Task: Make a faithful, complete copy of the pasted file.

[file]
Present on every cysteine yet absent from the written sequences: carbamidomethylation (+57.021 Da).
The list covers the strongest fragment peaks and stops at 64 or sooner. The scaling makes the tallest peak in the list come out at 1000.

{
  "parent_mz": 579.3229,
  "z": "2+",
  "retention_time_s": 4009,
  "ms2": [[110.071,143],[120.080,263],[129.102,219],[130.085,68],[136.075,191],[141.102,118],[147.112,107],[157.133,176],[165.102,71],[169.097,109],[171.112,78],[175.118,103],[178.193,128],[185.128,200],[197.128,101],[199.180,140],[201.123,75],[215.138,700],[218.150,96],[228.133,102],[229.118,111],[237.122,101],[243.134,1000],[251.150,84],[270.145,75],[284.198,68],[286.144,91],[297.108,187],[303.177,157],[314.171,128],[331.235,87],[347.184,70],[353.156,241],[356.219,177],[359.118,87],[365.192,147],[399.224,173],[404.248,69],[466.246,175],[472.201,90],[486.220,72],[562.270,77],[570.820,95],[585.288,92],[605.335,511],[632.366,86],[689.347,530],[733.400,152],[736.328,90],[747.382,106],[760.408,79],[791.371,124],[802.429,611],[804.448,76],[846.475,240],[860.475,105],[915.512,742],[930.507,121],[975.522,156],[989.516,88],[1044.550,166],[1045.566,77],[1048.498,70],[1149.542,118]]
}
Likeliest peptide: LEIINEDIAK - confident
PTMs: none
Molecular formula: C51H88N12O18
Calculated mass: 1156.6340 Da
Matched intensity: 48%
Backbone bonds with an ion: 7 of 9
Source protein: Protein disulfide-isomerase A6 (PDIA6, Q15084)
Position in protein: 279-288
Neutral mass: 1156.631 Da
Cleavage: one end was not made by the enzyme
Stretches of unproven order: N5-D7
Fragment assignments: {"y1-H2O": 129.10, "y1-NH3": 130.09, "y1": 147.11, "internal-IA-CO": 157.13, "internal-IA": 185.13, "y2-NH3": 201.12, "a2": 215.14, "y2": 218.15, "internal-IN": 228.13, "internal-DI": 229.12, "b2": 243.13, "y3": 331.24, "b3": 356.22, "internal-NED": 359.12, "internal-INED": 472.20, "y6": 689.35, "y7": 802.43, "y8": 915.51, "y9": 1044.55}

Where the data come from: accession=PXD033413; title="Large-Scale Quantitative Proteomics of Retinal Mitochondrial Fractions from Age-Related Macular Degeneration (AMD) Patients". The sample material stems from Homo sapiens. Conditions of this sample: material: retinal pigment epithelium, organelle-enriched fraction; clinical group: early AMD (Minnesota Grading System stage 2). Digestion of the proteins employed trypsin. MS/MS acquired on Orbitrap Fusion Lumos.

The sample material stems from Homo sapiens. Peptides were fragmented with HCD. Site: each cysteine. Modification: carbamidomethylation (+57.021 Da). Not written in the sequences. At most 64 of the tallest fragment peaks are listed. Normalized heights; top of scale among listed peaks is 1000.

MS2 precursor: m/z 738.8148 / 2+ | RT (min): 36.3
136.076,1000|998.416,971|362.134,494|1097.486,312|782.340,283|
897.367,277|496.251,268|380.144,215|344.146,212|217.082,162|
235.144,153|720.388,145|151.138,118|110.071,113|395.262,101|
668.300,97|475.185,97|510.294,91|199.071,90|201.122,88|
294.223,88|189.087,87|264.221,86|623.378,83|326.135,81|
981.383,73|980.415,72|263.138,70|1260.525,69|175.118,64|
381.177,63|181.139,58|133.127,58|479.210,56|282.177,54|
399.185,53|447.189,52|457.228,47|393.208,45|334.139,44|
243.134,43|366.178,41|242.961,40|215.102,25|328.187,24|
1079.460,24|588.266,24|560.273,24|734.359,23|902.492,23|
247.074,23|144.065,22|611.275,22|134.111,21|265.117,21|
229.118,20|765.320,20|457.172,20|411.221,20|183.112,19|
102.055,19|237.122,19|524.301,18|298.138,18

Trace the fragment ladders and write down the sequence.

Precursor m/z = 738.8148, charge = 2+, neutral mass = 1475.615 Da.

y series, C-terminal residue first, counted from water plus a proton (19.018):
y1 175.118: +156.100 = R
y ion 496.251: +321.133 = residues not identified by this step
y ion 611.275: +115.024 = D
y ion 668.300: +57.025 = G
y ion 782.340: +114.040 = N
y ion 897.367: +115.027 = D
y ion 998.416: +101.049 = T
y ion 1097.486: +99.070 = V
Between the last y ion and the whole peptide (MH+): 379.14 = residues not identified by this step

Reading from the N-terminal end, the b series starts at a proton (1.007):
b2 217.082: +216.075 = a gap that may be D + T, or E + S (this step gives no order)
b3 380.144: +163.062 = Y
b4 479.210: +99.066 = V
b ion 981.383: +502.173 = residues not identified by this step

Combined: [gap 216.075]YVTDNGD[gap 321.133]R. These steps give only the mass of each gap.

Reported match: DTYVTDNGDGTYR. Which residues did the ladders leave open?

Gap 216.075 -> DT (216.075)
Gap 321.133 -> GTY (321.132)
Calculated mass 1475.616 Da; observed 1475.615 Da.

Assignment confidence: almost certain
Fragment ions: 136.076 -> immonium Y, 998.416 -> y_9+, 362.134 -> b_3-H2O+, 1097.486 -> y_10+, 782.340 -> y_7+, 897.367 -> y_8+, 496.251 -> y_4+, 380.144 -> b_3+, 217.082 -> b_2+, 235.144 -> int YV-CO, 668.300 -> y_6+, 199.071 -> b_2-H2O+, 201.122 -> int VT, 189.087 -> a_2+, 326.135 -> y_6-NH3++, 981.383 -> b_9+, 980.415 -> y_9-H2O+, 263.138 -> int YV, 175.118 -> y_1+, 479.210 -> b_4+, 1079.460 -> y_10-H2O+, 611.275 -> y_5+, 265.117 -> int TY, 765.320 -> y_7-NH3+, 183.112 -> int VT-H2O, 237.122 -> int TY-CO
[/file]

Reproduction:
Present on every cysteine yet absent from the written sequences: carbamidomethylation (+57.021 Da).
The list covers the strongest fragment peaks and stops at 64 or sooner. The scaling makes the tallest peak in the list come out at 1000.

{
  "parent_mz": 579.3229,
  "z": "2+",
  "retention_time_s": 4009,
  "ms2": [[110.071,143],[120.080,263],[129.102,219],[130.085,68],[136.075,191],[141.102,118],[147.112,107],[157.133,176],[165.102,71],[169.097,109],[171.112,78],[175.118,103],[178.193,128],[185.128,200],[197.128,101],[199.180,140],[201.123,75],[215.138,700],[218.150,96],[228.133,102],[229.118,111],[237.122,101],[243.134,1000],[251.150,84],[270.145,75],[284.198,68],[286.144,91],[297.108,187],[303.177,157],[314.171,128],[331.235,87],[347.184,70],[353.156,241],[356.219,177],[359.118,87],[365.192,147],[399.224,173],[404.248,69],[466.246,175],[472.201,90],[486.220,72],[562.270,77],[570.820,95],[585.288,92],[605.335,511],[632.366,86],[689.347,530],[733.400,152],[736.328,90],[747.382,106],[760.408,79],[791.371,124],[802.429,611],[804.448,76],[846.475,240],[860.475,105],[915.512,742],[930.507,121],[975.522,156],[989.516,88],[1044.550,166],[1045.566,77],[1048.498,70],[1149.542,118]]
}
Likeliest peptide: LEIINEDIAK - confident
PTMs: none
Molecular formula: C51H88N12O18
Calculated mass: 1156.6340 Da
Matched intensity: 48%
Backbone bonds with an ion: 7 of 9
Source protein: Protein disulfide-isomerase A6 (PDIA6, Q15084)
Position in protein: 279-288
Neutral mass: 1156.631 Da
Cleavage: one end was not made by the enzyme
Stretches of unproven order: N5-D7
Fragment assignments: {"y1-H2O": 129.10, "y1-NH3": 130.09, "y1": 147.11, "internal-IA-CO": 157.13, "internal-IA": 185.13, "y2-NH3": 201.12, "a2": 215.14, "y2": 218.15, "internal-IN": 228.13, "internal-DI": 229.12, "b2": 243.13, "y3": 331.24, "b3": 356.22, "internal-NED": 359.12, "internal-INED": 472.20, "y6": 689.35, "y7": 802.43, "y8": 915.51, "y9": 1044.55}

Where the data come from: accession=PXD033413; title="Large-Scale Quantitative Proteomics of Retinal Mitochondrial Fractions from Age-Related Macular Degeneration (AMD) Patients". The sample material stems from Homo sapiens. Conditions of this sample: material: retinal pigment epithelium, organelle-enriched fraction; clinical group: early AMD (Minnesota Grading System stage 2). Digestion of the proteins employed trypsin. MS/MS acquired on Orbitrap Fusion Lumos.

The sample material stems from Homo sapiens. Peptides were fragmented with HCD. Site: each cysteine. Modification: carbamidomethylation (+57.021 Da). Not written in the sequences. At most 64 of the tallest fragment peaks are listed. Normalized heights; top of scale among listed peaks is 1000.

MS2 precursor: m/z 738.8148 / 2+ | RT (min): 36.3
136.076,1000|998.416,971|362.134,494|1097.486,312|782.340,283|
897.367,277|496.251,268|380.144,215|344.146,212|217.082,162|
235.144,153|720.388,145|151.138,118|110.071,113|395.262,101|
668.300,97|475.185,97|510.294,91|199.071,90|201.122,88|
294.223,88|189.087,87|264.221,86|623.378,83|326.135,81|
981.383,73|980.415,72|263.138,70|1260.525,69|175.118,64|
381.177,63|181.139,58|133.127,58|479.210,56|282.177,54|
399.185,53|447.189,52|457.228,47|393.208,45|334.139,44|
243.134,43|366.178,41|242.961,40|215.102,25|328.187,24|
1079.460,24|588.266,24|560.273,24|734.359,23|902.492,23|
247.074,23|144.065,22|611.275,22|134.111,21|265.117,21|
229.118,20|765.320,20|457.172,20|411.221,20|183.112,19|
102.055,19|237.122,19|524.301,18|298.138,18

Trace the fragment ladders and write down the sequence.

Precursor m/z = 738.8148, charge = 2+, neutral mass = 1475.615 Da.

y series, C-terminal residue first, counted from water plus a proton (19.018):
y1 175.118: +156.100 = R
y ion 496.251: +321.133 = residues not identified by this step
y ion 611.275: +115.024 = D
y ion 668.300: +57.025 = G
y ion 782.340: +114.040 = N
y ion 897.367: +115.027 = D
y ion 998.416: +101.049 = T
y ion 1097.486: +99.070 = V
Between the last y ion and the whole peptide (MH+): 379.14 = residues not identified by this step

Reading from the N-terminal end, the b series starts at a proton (1.007):
b2 217.082: +216.075 = a gap that may be D + T, or E + S (this step gives no order)
b3 380.144: +163.062 = Y
b4 479.210: +99.066 = V
b ion 981.383: +502.173 = residues not identified by this step

Combined: [gap 216.075]YVTDNGD[gap 321.133]R. These steps give only the mass of each gap.

Reported match: DTYVTDNGDGTYR. Which residues did the ladders leave open?

Gap 216.075 -> DT (216.075)
Gap 321.133 -> GTY (321.132)
Calculated mass 1475.616 Da; observed 1475.615 Da.

Assignment confidence: almost certain
Fragment ions: 136.076 -> immonium Y, 998.416 -> y_9+, 362.134 -> b_3-H2O+, 1097.486 -> y_10+, 782.340 -> y_7+, 897.367 -> y_8+, 496.251 -> y_4+, 380.144 -> b_3+, 217.082 -> b_2+, 235.144 -> int YV-CO, 668.300 -> y_6+, 199.071 -> b_2-H2O+, 201.122 -> int VT, 189.087 -> a_2+, 326.135 -> y_6-NH3++, 981.383 -> b_9+, 980.415 -> y_9-H2O+, 263.138 -> int YV, 175.118 -> y_1+, 479.210 -> b_4+, 1079.460 -> y_10-H2O+, 611.275 -> y_5+, 265.117 -> int TY, 765.320 -> y_7-NH3+, 183.112 -> int VT-H2O, 237.122 -> int TY-CO